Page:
Gestation of Camels

Camel mothers expend a lot of energy and time on their calves, usually only having one calf every two years. Baby camels (calves) need to stay in their mother’s womb for 13 15 months before they are born. This is true for either dromedaries or Bactrian camels, although the latter tend to lean more to the 15 months end of the scale.

Why do camels need such a long gestation period? Because camels are a prey species and do not have time to hang around if a predator is near, and the smell of a birth will always alert even the laziest of predators. A calf has to be developed enough to get up and run within twenty minutes of being born or risk being dinner. A lone camel and a newborn calf are also vulnerable to predators. They need to get back to the safety of the herd as soon as possible.

Pregnancy Concerns

The gestation period is a critical time in the development of the camel calf. If the weather has been harsh and feed has been hard for the mother to find, then the calf will have a low birth weight and may have developmental problems which can result in death a couple of days after birth. Inbreeding can cause the same effects, even if the female camel is well fed.

But if the mother has access to abundant feed, and was not closely related to the male camel, then the calf can be expected to weigh a whooping 77 pounds (35 kilograms). It’s essential that the calf get a good drink of mother’s first milk (colustrum) because it contains some antibodies, else the calf could die.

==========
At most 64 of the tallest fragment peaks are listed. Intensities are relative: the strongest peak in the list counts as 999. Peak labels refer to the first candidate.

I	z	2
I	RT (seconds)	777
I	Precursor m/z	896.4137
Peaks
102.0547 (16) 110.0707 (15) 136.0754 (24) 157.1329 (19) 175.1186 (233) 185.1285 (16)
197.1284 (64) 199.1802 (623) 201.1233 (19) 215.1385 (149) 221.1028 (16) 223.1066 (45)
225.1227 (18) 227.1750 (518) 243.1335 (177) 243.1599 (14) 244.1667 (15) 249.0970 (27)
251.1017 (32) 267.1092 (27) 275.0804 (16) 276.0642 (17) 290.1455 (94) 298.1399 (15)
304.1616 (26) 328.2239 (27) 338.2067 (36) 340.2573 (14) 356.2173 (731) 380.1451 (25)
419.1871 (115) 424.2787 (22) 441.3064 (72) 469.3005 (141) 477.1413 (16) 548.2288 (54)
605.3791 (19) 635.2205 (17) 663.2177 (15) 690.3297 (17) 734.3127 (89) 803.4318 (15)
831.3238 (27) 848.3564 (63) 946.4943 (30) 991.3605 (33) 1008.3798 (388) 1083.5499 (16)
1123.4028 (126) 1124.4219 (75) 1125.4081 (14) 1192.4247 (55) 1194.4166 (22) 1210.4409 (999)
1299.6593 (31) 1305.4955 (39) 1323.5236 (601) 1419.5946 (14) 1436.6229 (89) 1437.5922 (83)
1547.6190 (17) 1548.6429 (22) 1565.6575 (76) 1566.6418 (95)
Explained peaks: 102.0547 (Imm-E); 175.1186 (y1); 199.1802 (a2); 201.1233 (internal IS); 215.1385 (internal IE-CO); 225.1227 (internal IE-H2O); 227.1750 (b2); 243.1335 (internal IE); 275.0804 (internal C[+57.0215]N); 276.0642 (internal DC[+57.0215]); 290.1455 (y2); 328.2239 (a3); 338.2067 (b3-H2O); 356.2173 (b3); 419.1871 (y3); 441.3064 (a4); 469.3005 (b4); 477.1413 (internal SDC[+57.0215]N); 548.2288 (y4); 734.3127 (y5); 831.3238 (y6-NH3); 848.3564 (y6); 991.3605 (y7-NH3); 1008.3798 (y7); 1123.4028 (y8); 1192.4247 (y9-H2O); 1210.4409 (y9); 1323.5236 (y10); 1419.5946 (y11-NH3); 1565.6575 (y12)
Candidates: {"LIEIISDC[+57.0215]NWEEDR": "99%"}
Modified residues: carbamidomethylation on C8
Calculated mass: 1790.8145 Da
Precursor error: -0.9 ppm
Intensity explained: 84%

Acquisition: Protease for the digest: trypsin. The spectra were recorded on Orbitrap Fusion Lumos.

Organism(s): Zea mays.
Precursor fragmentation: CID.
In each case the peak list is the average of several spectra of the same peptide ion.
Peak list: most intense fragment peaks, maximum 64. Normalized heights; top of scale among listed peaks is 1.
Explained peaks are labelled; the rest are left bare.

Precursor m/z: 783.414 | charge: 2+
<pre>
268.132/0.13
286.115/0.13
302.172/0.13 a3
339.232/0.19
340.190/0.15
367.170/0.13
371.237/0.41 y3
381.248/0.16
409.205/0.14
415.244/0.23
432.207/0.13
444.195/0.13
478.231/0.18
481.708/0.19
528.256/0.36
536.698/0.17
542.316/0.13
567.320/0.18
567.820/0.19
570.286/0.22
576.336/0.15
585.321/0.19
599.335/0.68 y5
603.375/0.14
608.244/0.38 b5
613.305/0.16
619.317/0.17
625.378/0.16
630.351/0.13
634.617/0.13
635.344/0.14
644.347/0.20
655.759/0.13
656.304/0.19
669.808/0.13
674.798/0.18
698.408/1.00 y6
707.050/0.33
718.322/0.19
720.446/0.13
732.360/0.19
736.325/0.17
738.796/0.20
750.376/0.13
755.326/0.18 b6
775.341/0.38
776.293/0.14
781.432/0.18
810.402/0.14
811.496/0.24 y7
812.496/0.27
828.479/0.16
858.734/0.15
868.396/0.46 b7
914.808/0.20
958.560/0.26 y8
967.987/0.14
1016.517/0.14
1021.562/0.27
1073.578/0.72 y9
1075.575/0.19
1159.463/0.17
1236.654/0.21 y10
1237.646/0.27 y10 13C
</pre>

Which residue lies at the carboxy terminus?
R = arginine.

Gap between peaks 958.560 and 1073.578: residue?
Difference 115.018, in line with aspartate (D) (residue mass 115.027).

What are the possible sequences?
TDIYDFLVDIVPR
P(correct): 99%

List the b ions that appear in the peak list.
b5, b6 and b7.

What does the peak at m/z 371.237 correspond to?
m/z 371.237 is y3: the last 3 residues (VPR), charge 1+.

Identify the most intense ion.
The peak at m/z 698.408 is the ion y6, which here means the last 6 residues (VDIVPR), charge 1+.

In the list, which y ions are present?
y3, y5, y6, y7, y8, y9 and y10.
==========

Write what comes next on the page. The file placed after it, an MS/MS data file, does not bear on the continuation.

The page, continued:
Is She Pregnant?

Domestic camel females can be checked by a veterinarian for pregnancy at three months after the last breeding. Depending on the camel, she may or may not begin showing, but her appetite should have increased. She also will be far more reluctant to lie down (or kush) than usual. She may also drive away any male camels trying to flirt with her. The vet needs to do a rectal palpitation and blood tests in order to determine whether the pregnancy has taken.

When a female camel is ready to calve, she wants to stay away from the other members of the herd. Even domesticated camels try to leave their pens. This is a sign that the calf is on his or her way. If the female camel lets you, you can check to see if her cervix is dilated. Birth is swift in a camel, usually taking about a half hour. But it takes nearly an hour after the birth for the female to expel the placenta (afterbirth).